Ottawa Senators (C)
Anton Forsberg is a fine back-up goaltender, and the Senators have plenty of help in the developmental queue.
Filip Gustavsson is close to making the transition from AHL Belleville and looked great in spot starts last season with Ottawa. The Senators also have three prospects under the age of 21 – including Mads Sogaard, Kevin Mandolese, and Leevi Merilainen – behind Gustavsson. Ultimately, Ottawa just needs one of those lottery tickets to hit.
But the outlook for the upcoming season is more dire. Gustavsson is likely the starting goaltender with AHL Belleville, which means the Senators will be running a Matt Murray/Anton Forsberg tandem for most of the season.
And that’s probably the biggest risk area for a Senators team that is still very young and likely to be on the outside looking in come April of next season.
To successfully transition so many fledgling skaters to the league, the Senators knew they would have to insulate them with strong goaltending.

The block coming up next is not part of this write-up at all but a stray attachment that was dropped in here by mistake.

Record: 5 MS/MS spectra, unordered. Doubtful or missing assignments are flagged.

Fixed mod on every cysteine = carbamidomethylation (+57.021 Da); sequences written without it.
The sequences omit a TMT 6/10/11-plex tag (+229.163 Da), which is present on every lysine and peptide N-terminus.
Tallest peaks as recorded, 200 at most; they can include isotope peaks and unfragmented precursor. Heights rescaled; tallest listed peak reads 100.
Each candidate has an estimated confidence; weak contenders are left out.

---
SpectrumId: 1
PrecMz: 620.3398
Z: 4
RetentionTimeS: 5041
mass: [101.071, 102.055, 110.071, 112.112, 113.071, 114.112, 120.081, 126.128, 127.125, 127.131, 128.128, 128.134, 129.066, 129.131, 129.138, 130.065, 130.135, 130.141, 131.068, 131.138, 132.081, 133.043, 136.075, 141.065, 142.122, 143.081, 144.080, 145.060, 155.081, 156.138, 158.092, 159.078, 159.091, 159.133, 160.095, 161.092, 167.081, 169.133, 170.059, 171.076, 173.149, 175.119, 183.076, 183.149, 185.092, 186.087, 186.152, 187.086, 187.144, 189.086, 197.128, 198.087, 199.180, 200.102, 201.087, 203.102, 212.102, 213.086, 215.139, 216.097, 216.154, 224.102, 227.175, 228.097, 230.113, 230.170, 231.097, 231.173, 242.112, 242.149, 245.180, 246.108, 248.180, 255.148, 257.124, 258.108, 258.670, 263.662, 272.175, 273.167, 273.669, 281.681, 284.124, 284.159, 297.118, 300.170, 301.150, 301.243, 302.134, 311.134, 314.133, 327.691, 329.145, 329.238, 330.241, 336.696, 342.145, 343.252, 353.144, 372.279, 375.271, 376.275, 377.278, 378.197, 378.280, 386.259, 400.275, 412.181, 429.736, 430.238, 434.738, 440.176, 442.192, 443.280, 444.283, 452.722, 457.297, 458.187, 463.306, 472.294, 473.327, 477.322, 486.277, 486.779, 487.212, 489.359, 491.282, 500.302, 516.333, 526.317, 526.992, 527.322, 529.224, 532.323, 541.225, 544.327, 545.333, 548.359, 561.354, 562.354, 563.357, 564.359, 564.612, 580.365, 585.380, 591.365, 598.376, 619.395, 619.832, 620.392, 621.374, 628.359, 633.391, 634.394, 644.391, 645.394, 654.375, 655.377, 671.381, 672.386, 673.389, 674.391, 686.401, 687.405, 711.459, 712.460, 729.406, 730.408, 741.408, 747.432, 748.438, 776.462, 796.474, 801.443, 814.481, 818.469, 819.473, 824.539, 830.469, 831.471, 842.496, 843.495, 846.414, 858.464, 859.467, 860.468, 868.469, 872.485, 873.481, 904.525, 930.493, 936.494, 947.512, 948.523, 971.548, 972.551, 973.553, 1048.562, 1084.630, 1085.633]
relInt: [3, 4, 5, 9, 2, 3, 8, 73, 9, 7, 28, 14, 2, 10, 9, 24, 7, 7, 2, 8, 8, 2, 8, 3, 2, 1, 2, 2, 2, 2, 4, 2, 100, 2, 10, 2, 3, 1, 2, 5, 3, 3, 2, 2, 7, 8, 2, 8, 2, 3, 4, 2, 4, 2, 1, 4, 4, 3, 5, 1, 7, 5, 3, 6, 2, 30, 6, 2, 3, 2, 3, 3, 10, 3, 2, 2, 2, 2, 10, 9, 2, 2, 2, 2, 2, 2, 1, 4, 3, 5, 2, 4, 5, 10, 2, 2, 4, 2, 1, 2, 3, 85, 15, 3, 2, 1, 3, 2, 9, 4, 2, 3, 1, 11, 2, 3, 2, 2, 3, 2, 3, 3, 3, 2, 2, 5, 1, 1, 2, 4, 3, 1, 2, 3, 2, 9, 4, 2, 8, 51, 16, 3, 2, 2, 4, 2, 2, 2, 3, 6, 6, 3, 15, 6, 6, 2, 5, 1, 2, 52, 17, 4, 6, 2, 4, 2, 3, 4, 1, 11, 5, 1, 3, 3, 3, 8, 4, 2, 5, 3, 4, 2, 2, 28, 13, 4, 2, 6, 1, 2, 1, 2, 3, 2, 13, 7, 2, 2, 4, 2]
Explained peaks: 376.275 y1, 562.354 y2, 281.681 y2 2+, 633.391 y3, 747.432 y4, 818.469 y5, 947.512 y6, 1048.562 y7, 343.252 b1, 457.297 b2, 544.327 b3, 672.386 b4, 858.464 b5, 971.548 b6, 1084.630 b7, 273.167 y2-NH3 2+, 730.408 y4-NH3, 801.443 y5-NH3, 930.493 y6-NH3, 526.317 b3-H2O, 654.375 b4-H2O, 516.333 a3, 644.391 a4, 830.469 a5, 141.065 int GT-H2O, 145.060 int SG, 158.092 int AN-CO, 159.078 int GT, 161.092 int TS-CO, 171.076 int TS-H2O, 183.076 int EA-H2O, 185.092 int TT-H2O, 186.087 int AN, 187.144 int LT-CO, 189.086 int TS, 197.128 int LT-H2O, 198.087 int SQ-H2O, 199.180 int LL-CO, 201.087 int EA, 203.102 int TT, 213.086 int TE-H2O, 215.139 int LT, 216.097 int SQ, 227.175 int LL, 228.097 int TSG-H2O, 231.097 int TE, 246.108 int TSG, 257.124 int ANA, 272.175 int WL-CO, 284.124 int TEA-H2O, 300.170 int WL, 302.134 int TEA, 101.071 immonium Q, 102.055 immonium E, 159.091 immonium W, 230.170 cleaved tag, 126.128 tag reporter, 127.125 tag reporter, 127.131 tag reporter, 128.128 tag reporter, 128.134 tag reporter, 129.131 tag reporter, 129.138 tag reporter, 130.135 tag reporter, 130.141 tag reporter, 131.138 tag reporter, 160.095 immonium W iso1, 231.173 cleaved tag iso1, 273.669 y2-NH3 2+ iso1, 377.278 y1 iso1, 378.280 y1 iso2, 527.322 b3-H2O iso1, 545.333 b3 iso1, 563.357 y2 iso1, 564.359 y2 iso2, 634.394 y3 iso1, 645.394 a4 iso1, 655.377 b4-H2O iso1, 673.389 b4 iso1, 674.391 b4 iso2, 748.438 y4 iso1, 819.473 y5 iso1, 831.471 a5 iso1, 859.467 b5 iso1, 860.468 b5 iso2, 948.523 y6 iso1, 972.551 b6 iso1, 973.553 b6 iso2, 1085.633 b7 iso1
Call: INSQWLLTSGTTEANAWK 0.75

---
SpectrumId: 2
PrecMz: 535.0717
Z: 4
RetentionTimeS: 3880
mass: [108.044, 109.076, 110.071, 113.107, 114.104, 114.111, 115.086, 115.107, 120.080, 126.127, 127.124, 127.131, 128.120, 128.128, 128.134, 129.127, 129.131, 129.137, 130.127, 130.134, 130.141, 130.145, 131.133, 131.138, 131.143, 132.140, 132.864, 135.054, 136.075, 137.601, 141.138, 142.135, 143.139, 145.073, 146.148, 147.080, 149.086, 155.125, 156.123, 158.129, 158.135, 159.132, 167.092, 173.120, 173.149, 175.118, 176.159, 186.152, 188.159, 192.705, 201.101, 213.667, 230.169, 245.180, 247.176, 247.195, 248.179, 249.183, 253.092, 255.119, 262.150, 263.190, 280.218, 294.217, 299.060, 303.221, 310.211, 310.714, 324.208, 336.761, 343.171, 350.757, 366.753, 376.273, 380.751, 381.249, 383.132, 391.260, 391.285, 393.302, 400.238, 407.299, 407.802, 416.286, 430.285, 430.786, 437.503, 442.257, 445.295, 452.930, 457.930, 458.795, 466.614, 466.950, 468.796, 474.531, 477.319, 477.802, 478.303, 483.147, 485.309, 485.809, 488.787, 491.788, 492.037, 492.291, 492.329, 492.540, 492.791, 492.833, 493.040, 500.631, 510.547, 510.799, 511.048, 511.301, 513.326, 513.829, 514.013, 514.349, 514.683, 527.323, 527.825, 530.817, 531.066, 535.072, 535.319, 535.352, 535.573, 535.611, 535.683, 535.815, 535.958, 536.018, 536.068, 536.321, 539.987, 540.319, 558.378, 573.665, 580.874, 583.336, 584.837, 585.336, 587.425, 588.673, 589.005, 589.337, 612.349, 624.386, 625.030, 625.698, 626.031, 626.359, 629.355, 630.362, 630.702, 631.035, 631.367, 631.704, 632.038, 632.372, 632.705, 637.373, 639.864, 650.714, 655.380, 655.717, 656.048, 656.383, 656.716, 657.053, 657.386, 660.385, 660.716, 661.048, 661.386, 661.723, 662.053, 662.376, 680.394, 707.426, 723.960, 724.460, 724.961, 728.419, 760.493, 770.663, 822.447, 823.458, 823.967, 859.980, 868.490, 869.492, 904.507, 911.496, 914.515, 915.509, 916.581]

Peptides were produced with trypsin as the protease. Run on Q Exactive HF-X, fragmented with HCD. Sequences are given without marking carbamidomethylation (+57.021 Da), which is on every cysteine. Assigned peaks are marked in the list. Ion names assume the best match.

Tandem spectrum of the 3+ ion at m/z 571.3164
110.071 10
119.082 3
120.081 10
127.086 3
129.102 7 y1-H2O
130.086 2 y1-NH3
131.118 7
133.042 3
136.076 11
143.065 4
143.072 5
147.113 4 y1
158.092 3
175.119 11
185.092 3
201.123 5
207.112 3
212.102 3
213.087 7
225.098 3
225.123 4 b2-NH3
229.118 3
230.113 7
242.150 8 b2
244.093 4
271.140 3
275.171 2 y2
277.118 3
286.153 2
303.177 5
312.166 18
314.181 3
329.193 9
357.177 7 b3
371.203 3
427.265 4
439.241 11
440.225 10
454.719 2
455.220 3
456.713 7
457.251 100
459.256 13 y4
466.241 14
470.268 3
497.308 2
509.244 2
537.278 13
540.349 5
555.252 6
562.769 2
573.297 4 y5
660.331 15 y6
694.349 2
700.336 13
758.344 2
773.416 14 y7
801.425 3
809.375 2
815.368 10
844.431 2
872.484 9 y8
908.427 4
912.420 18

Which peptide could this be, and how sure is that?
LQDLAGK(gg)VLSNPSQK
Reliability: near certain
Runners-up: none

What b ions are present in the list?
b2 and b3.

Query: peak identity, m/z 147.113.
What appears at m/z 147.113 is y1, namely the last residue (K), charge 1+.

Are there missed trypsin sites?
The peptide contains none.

That’s why one of the first sizable investments Ottawa made during the rebuild was on Matt Murray, who signed a four-year, $25-million contract last season. But Murray has been a disappointment in Ottawa so far, and if the team had more redundancy in net last season, he likely would have played fewer minutes.
His career trajectory is alarming, and Ottawa buying after an ugly final season with the Pittsburgh Penguins hasn’t paid off.
A poor start to this season from Murray, and we may see Gustavsson promoted much quicker than anticipated. This remains a high-risk position for Pierre Dorion and the Senators until further notice.
Data via Evolving Hockey, NHL.com. Hockey Reference, HockeyViz